Neil Patel

I hope you enjoy reading this blog post.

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Jakob Freund’ s business has grown from a small services business to a large venture-backed enterprise with customers like NASA. His company, Camunda has raised financing from top-tier investors like Highland Europe and Insight Partners.

In this episode you will learn:

  • The best books for startup founders
  • Managing cultural friction
  • Leadership as an art
  • His top advice when starting your own business



For a winning deck, take a look at the pitch deck template created by Silicon Valley legend, Peter Thiel (see it here) that I recently covered. Thiel was the first angel investor in Facebook with a $500K check that turned into more than $1 billion in cash.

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The Ultimate Guide To Pitch Decks

Moreover, I also provided a commentary on a pitch deck from an Uber competitor that has raised over $400 million (see it here).

Remember to unlock for free the pitch deck template that is being used by founders around the world to raise millions below.

About Jakob Freund:

Jakob is Co-Founder and CEO of Camunda – responsible for the company’s vision and strategy. He’s also the driving force behind Camunda’s global growth and takes responsibility for the company culture. As well as holding an MSc in Computer Science, he co-authored the book “Real-Life BPMN” and is a sought-after speaker at technology and industry events.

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Connect with Jakob Freund:

Read the Full Transcription of the Interview:

Alejandro: Alrighty. Hello everyone, and welcome to the DealMakers show. I’m super excited here. We have an amazing guest today. The story here is incredible because it’s not about going from consulting to building more like software and something that scales on the hypergrowth side of things. I think that in many cases, I see massive companies that are built as a result of really understanding your customer and then building something that scales around that. We’re going to be learning everything about how he did it and also about his story from the early days to where they are today, which is now a rocket ship. So without further ado, let’s welcome our guest today. Jakob Freund, welcome to the show.

Jakob Freund: Thanks for having me. I’m happy to be here.

Alejandro: Originally born in Berlin. Tell us about growing up there.

Jakob Freund: I was born and raised in Berlin, and that happened in the late ‘70s, so I grew up on the Western part of Berlin before the Wall came down. I had a happy childhood over here. I started my studies in the early 2000s in Vidareutbildning. We started Camunda as a company in Berlin in 2008. We had no idea that it would turn into such a tech startup eventually. It’s really a coincidence that we started here.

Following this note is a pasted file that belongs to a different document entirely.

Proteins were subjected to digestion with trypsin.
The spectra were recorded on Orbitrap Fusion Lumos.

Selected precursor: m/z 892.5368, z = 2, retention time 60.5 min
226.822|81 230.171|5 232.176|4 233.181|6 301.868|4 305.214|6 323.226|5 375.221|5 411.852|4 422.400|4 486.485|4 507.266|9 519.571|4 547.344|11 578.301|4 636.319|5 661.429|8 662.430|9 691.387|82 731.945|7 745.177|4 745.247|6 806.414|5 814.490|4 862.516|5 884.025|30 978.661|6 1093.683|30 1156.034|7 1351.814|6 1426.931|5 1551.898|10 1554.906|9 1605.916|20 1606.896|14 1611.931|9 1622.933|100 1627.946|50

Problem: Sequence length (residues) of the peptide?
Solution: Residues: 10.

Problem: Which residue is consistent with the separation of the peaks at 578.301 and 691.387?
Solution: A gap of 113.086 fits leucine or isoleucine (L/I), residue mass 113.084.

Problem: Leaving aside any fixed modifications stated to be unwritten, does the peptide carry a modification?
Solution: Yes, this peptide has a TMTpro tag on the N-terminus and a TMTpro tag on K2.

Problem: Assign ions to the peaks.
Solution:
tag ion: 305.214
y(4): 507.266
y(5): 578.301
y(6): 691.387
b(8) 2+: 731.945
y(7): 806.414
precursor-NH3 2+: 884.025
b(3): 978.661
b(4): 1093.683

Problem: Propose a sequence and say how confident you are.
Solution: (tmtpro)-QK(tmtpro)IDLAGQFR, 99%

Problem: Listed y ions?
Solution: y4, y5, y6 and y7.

Alejandro: 100%, and we’ll talk about that in a little bit. In your case, you moved just a tiny bit there in Germany. You did business IT in university, but what got you into the whole computer world in the first place?

Jakob Freund: That’s a great question, actually. That was back when I was nine years old, so in the mid-‘80s. My dad had a computer, and I wanted to play computer games. And he said, “Well, Jakob, I’m not going to give you any games on my PC XT, but I can tell you how to code, how to program.” I was like, “Is that interesting?” He taught me how to code in Pascal. He used to be a teacher in accounting, and he taught me to code. I programmed to calculate interest rates, which was at nine years old not exactly the most exciting thing to do, but then I read the manual of [3:29], I figured that you actually manipulate strings there, as well, and I learned the tutorial about how to program a hangman game, so I programmed that so I programmed my own game, basically, and played that for a while. Then I put all of that to sketch and printed labels and then tried to sell that as nine years old to my friends and family, and nobody would ever buy it, but it was my first experience with building and selling software.

Alejandro: That’s amazing. And after university, you started being a project manager, a consultant, and all things led to you working at this company, where eventually you met your co-founder. So how was that relationship? Because that definitely transformed into you guys one day starting to brainstorm maybe like bringing a potential solution to the world, but how did you guys meet, and how was that connection where you felt there was something that you guys could do together?